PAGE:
The losses were brutal, untimely, and sometimes lasting. The pains came in multitudes, and often. The reasons to cry seemed plentiful whilst the reasons to laugh seemed scarce.
“There is no point treating a depressed person as though she were just feeling sad, saying, ‘There now, hang on, you’ll get over it.’ Sadness is more or less like a head cold- with patience, it passes. Depression is like cancer.”
Looking back, I know that everything that happened had happened for a reason. The boy I once loved walked away so that I could see clearly once again.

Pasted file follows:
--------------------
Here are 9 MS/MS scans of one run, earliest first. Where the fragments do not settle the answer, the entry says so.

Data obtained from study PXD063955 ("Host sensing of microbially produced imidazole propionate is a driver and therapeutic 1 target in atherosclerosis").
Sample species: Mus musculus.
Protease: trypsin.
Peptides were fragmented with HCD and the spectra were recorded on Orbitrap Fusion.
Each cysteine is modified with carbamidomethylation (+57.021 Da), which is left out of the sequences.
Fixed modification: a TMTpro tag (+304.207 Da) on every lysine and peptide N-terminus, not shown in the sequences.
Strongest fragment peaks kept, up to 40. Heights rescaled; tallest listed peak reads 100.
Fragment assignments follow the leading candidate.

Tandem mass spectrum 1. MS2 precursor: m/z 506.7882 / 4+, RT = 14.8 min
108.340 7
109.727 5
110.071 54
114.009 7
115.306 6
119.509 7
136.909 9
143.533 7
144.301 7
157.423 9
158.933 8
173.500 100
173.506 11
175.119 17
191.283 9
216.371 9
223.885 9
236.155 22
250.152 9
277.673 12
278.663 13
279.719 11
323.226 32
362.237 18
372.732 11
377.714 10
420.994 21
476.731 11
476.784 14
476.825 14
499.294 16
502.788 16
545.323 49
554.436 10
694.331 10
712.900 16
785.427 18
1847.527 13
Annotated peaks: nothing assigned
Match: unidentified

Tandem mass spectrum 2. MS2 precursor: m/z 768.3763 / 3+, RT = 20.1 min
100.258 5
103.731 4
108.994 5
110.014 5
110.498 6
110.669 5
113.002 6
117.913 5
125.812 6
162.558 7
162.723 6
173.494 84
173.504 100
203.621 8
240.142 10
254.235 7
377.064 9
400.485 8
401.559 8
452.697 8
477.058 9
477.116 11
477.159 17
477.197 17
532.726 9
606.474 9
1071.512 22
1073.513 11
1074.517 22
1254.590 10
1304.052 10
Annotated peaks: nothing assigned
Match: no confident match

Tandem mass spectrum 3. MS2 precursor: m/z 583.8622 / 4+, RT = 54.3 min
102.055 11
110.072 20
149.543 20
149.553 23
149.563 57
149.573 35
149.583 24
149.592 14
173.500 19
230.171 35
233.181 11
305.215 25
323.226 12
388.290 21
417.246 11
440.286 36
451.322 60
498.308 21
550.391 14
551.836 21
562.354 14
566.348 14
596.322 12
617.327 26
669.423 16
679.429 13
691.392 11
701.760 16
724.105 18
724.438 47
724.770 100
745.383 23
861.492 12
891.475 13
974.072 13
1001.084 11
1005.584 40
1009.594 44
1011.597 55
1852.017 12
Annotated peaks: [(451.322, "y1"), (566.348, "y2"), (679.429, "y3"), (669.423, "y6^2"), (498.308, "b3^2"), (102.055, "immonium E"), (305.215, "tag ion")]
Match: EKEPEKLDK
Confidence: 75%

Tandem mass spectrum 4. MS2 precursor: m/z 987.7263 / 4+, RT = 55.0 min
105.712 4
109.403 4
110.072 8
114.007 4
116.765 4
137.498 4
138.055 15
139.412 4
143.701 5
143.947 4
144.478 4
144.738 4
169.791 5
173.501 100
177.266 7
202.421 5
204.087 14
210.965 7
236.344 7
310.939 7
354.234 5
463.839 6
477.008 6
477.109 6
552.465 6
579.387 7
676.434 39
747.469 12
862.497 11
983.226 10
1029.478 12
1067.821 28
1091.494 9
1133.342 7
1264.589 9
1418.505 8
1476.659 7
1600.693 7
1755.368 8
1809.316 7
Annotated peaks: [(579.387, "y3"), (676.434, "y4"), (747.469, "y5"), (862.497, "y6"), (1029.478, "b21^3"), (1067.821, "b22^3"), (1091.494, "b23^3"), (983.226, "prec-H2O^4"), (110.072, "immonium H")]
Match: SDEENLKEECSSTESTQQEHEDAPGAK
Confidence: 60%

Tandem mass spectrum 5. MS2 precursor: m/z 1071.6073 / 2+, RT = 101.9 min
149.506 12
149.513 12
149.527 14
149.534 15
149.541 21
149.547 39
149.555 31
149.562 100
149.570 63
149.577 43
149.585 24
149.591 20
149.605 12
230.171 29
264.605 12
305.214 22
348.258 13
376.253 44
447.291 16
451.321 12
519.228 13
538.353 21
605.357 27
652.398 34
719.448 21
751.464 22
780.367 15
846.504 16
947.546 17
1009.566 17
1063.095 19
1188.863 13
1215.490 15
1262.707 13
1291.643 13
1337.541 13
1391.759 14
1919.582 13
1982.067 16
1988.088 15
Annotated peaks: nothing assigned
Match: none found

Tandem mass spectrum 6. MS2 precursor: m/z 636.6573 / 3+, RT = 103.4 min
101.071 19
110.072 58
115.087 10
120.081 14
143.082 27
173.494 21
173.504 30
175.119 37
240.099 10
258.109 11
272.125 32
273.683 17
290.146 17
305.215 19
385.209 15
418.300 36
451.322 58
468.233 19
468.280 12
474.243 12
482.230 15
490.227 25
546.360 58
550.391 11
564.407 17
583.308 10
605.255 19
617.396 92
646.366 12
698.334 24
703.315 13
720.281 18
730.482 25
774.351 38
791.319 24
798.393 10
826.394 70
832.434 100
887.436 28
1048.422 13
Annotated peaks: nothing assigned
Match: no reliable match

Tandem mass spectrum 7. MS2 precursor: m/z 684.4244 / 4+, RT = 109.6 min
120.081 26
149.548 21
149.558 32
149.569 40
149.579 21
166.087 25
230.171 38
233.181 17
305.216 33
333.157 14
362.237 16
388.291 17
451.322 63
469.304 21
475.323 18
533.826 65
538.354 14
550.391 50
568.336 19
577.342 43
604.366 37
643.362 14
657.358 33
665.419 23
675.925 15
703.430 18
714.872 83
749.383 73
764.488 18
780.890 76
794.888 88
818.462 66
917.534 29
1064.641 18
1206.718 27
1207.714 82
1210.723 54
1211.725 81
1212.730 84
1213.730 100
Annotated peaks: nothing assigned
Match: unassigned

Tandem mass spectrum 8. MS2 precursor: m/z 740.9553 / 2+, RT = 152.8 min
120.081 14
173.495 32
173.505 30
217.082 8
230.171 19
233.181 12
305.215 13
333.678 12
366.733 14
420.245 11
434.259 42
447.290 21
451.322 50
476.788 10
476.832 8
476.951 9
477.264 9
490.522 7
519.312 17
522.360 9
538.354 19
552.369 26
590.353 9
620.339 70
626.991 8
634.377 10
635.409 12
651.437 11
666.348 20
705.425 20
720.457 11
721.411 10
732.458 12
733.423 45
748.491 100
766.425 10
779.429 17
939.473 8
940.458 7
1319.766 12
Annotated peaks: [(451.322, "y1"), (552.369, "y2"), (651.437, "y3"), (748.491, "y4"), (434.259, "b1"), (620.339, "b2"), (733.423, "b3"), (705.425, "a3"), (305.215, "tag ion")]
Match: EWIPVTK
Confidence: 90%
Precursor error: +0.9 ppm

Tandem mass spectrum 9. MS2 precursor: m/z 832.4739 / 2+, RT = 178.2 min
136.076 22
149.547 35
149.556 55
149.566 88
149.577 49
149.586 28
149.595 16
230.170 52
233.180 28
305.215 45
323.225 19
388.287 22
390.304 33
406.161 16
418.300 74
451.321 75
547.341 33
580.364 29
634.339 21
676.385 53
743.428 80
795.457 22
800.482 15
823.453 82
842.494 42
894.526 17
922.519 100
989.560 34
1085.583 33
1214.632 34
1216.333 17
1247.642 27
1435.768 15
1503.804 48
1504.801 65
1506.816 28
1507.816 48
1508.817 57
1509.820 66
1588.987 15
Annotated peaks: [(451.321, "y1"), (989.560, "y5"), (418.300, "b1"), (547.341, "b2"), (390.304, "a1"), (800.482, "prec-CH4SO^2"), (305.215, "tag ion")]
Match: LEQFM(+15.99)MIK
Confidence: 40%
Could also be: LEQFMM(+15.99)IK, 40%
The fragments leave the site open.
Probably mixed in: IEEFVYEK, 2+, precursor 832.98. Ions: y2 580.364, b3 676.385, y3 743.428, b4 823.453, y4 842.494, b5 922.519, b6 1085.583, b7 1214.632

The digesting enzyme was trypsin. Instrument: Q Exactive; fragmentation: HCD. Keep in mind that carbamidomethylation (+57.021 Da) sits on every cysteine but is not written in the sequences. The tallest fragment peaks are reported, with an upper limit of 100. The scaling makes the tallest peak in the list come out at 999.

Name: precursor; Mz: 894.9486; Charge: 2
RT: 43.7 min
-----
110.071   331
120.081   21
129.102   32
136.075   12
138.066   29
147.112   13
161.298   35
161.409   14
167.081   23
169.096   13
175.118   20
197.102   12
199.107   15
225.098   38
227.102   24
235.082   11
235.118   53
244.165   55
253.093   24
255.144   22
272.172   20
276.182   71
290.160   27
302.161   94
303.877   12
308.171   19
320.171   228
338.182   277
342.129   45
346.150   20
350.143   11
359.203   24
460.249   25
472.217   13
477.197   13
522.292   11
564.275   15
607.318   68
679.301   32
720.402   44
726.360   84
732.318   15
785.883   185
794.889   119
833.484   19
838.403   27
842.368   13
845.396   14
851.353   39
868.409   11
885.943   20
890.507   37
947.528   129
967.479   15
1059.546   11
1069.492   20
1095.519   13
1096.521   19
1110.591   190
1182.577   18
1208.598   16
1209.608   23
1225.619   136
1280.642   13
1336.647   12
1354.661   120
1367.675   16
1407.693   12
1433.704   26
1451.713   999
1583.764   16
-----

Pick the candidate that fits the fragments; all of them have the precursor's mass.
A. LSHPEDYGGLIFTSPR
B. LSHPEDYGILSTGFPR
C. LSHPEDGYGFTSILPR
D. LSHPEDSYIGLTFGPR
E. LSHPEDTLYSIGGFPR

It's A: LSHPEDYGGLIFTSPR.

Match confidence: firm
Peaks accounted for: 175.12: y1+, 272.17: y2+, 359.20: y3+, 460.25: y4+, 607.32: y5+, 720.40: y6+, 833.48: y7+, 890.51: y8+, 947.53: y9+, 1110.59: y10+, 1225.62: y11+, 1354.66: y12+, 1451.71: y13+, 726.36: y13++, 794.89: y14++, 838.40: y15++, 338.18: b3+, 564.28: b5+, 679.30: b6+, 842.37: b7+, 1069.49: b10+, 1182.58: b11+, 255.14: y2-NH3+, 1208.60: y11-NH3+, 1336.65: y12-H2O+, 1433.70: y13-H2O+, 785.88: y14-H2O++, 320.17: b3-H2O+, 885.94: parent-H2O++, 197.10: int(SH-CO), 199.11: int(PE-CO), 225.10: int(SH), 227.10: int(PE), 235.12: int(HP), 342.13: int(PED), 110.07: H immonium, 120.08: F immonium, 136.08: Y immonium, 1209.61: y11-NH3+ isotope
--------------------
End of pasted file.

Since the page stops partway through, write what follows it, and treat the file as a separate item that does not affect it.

“It was a cry I’ve never experienced before. It was real and raw and terrifying.”
So many Drake tears.
That’s the thing about developing alzheimer’s: one only has room for few, specific memories. They’ll try to hold onto these memories as much as possible, but in doing so, they end up forgetting that anything else ever existed.
I can name so many good things about myself.
Everything in you knows that they know you are not what they want.
There will be anxiety and you will be an infusion of nerves, susceptible to the slightest trigger. Each feeble disappointment, each missed bus or train, each misplaced item, each will be a catalyst.
Words are powerful, and they can help us heal broken hearts and broken spirits.